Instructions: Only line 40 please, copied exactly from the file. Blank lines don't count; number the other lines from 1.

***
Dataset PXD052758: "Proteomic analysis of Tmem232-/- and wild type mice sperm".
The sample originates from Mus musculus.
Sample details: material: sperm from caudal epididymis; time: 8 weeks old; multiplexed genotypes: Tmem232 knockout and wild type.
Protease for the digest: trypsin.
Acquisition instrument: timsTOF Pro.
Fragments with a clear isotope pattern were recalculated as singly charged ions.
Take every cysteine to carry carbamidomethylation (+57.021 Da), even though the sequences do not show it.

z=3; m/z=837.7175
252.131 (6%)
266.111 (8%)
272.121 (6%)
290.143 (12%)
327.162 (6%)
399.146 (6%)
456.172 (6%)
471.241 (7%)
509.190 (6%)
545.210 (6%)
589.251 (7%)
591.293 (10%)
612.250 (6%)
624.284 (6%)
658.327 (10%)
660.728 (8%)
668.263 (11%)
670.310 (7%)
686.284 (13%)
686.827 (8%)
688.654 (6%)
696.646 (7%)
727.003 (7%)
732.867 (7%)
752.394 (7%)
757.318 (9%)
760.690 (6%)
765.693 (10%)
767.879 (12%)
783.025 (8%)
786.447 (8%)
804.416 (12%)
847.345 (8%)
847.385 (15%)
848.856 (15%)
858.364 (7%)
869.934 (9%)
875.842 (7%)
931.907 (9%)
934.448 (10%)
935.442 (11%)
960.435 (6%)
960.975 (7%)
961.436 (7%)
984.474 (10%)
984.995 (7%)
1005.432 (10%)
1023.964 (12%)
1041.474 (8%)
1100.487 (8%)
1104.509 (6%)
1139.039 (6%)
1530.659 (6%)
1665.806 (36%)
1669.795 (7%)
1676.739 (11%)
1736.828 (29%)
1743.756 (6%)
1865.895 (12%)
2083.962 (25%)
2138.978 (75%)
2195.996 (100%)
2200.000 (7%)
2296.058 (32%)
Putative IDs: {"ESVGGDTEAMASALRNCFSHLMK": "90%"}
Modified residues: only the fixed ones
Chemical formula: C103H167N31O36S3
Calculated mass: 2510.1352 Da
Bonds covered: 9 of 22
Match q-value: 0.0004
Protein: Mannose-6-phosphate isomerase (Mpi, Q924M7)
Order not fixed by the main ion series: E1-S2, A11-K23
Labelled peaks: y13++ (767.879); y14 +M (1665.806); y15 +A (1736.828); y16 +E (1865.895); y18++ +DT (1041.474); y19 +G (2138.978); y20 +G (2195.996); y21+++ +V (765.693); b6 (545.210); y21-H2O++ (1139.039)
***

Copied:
804.416 (12%)